Two days later, in a special room away from the rest of the Delivery Suite, my labour was induced. It took five hours, and left me in pain, exhausted and emotionally shattered, but somehow, it made Jennifer real. The tiny baby – our baby – which we held in our hands for three hours that evening before they took her body away was such a wonder to us: she was a little baby, even at only 18 weeks: if she had not been so silent and so still, there would have been no sign of anything wrong. To us she was beautiful, and though the hospital chaplain who visited us was so kind, nothing anyone could say could reach us and make us feel any better: we had kept the diary going, all through the tests and the strain, we had some photographs – one in black and white that the hospital photographer took a day or two later, and the colour ones we took ourselves – a hand- and footprint the hospital staff did for us, and the blanket they wrapped her body in: that was all we took home of our daughter.

We had never wondered – as some suggested we might – why this had happened to us: to think like this would be to suggest that there were other parents in some kind of lottery. In fact, although we knew this was not true either in the sense of no other parents experiencing this situation or because we did not have any support from friends and family, we felt totally alone, fighting for our baby as long as we could. Now that it was over, we were empty: what was left was the routine, going back to work, coming home to each other, wondering whether we had done the right thing.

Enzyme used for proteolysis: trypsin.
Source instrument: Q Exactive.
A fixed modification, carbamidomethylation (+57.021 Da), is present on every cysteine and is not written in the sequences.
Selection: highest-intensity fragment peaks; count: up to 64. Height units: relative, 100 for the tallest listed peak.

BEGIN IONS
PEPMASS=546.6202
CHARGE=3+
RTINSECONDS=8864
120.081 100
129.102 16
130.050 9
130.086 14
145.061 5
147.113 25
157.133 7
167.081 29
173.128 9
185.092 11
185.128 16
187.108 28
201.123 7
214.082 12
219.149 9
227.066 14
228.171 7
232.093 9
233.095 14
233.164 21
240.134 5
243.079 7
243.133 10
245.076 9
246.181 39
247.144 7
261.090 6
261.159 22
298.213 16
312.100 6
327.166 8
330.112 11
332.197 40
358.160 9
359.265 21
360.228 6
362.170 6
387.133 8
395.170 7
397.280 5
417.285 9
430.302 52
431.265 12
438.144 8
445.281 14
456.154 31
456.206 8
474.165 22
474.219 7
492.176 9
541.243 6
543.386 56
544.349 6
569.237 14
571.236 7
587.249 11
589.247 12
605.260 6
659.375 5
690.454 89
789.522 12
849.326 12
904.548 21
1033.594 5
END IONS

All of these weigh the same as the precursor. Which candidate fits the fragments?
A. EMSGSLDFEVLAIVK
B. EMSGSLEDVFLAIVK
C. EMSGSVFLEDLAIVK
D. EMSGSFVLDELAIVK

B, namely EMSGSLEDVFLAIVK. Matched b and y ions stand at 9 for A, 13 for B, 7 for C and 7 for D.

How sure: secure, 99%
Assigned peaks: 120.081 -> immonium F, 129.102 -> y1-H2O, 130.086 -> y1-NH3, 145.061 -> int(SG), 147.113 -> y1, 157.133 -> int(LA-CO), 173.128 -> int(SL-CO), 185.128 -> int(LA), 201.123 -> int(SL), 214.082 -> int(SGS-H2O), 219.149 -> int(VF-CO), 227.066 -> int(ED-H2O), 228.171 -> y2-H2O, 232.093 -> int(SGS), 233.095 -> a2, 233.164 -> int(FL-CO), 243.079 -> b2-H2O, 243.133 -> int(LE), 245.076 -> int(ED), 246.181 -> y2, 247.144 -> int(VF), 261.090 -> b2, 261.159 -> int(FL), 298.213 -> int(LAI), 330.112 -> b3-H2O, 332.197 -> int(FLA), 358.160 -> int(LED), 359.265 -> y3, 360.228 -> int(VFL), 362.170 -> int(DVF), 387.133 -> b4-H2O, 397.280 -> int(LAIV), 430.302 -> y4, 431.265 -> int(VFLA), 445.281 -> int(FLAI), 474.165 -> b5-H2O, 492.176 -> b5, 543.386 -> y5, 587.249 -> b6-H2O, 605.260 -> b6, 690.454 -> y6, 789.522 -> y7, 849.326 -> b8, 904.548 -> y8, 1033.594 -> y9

The hospital arranged the funeral for us – we could not bear to do it ourselves – and Jennifer was cremated at a lovely service at the beginning of the following month. We planted a rose for her, and gave her some toys which would survive outdoors, and which we have since brought home to our garden, so that even if we cannot go to visit her grave, we can still spend a little time with our Jennifer.

We were told that the funeral would help us to lay her to rest, but this was not the case. We became more sensitive, both to the fact that as far as our friends were concerned, our daughter seemed all but forgotten – though in truth they were probably being careful of our feelings – and also very light sleepers, waking at the slightest sound in the night. This became such a problem that we moved into the back room, just a mattress made up on the floor, and our hospital photograph of Jennifer, which we kissed every night before we went to sleep, terrified lest the bitter pain and memories of her began to fade.